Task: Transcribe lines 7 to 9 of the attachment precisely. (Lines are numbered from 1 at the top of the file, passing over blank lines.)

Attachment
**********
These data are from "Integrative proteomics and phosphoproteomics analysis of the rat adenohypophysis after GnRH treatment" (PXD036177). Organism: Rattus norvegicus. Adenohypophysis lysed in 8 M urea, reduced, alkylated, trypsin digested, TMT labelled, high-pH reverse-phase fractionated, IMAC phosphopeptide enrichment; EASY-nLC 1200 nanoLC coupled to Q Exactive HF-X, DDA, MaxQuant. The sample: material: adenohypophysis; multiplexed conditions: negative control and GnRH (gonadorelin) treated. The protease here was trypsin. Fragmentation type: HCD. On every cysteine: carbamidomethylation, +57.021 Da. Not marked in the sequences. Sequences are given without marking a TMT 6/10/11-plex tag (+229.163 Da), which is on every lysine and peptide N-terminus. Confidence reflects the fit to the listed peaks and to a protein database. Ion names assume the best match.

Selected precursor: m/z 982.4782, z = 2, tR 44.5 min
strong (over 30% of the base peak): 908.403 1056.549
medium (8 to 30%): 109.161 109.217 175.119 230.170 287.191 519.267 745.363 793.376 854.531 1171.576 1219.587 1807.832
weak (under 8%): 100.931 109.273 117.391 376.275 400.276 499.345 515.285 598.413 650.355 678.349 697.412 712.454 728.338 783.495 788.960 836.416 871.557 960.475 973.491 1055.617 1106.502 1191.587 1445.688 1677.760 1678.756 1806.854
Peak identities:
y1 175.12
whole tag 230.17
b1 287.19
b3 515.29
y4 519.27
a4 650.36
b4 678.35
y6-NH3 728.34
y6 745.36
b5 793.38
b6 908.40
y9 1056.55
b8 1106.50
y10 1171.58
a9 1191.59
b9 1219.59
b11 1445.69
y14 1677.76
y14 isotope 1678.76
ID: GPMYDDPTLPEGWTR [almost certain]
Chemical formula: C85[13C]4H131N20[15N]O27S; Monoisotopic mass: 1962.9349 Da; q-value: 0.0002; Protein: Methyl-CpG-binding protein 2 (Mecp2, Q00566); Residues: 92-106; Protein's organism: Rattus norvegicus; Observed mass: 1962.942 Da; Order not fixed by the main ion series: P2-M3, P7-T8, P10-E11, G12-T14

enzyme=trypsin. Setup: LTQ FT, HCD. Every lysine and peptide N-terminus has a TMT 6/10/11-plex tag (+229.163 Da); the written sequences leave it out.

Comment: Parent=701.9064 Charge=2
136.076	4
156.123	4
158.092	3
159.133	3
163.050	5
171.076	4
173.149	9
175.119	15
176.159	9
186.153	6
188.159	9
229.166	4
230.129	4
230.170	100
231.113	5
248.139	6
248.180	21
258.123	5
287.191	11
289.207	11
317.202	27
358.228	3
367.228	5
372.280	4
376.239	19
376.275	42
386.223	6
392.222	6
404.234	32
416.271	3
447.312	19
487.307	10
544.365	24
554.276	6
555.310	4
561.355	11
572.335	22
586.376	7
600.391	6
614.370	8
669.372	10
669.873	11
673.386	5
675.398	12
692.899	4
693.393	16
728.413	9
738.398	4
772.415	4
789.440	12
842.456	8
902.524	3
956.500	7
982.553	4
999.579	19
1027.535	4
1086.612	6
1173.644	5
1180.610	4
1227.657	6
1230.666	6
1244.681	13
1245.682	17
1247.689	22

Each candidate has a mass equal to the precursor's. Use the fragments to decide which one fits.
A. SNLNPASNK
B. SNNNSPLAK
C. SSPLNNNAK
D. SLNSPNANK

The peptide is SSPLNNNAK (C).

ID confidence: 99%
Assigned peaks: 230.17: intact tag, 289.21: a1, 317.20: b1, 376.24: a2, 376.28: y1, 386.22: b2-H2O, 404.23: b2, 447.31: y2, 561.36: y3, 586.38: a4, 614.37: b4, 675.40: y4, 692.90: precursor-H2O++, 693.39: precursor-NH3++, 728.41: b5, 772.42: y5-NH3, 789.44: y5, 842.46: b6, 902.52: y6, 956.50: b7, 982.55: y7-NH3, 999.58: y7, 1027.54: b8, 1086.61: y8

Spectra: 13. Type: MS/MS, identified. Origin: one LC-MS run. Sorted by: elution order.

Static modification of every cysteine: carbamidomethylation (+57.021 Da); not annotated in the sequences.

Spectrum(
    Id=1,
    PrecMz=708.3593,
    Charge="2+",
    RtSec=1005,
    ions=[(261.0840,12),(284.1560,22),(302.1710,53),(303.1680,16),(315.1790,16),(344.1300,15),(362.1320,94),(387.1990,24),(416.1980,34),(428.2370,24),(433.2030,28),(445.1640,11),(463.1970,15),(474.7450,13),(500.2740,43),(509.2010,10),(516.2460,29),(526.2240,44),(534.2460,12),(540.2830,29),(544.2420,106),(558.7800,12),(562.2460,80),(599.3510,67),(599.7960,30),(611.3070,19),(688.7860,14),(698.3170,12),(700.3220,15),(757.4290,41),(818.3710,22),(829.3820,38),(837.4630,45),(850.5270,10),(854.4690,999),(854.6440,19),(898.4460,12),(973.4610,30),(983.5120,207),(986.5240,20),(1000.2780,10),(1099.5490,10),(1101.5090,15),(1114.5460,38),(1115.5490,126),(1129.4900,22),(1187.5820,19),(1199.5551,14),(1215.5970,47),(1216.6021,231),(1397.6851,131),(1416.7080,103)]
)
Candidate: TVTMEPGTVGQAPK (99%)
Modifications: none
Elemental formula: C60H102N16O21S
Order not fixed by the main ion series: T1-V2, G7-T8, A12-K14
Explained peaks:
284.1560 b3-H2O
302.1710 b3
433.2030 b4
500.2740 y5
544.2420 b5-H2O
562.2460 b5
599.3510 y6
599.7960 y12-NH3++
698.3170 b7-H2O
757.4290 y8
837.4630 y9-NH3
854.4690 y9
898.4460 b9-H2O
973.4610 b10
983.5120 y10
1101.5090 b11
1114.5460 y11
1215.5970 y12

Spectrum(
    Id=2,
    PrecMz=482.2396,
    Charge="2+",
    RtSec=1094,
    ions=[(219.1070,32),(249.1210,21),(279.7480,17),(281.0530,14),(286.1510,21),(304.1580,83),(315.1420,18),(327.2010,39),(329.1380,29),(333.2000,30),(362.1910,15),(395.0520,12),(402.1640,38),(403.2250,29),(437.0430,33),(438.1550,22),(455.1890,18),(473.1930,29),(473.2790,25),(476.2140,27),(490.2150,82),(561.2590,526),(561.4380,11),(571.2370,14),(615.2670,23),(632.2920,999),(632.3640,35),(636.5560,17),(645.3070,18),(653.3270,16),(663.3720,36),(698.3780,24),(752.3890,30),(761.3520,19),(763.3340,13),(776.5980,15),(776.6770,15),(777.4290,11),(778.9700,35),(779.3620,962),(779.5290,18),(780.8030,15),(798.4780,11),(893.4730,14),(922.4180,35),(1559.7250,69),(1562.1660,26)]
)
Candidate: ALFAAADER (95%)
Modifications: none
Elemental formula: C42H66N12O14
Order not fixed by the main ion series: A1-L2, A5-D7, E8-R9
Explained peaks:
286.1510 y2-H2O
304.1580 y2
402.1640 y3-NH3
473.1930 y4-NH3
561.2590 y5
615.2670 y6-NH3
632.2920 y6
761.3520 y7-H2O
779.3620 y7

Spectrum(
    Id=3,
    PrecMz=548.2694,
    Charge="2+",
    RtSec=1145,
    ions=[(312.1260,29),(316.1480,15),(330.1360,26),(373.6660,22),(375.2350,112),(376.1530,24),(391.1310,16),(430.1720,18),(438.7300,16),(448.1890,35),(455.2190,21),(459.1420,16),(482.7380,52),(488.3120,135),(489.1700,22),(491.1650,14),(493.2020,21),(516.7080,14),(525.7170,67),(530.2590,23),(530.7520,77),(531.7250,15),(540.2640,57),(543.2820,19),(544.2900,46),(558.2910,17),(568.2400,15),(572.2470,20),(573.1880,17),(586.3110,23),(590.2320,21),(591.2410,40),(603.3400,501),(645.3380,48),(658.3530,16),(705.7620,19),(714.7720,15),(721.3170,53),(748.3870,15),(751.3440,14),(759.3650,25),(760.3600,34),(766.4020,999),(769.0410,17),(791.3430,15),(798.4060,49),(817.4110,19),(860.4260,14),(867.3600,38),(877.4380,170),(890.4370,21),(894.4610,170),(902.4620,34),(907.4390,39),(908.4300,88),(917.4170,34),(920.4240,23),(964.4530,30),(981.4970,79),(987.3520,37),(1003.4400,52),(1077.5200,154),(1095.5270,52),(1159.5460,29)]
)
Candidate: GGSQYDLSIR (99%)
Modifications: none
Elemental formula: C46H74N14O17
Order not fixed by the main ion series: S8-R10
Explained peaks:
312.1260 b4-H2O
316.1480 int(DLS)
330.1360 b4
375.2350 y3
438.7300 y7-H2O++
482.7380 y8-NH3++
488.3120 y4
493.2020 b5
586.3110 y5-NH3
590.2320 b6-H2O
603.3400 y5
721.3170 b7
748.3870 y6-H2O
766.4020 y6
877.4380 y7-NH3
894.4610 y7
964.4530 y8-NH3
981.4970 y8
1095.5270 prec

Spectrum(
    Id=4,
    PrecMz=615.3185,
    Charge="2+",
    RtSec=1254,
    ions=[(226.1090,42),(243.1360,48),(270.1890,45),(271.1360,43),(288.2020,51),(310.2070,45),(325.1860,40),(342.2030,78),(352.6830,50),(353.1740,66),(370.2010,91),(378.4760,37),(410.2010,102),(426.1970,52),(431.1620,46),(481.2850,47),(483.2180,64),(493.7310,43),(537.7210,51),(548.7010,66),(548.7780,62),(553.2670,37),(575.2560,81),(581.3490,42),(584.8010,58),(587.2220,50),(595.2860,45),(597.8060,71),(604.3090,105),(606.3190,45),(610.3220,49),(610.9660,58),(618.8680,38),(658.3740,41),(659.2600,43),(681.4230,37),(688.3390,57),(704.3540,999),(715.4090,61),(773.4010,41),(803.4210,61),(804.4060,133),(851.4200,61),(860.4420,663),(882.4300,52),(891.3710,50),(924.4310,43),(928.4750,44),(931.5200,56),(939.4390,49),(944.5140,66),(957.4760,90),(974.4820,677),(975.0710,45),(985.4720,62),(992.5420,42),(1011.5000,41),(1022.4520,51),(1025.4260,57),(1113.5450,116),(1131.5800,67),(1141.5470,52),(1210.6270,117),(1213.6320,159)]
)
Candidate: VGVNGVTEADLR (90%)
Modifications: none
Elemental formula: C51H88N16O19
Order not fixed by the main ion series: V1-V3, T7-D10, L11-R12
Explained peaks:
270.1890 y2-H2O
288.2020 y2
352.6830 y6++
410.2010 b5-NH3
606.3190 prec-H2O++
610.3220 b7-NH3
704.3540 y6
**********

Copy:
y1 175.12
whole tag 230.17
b1 287.19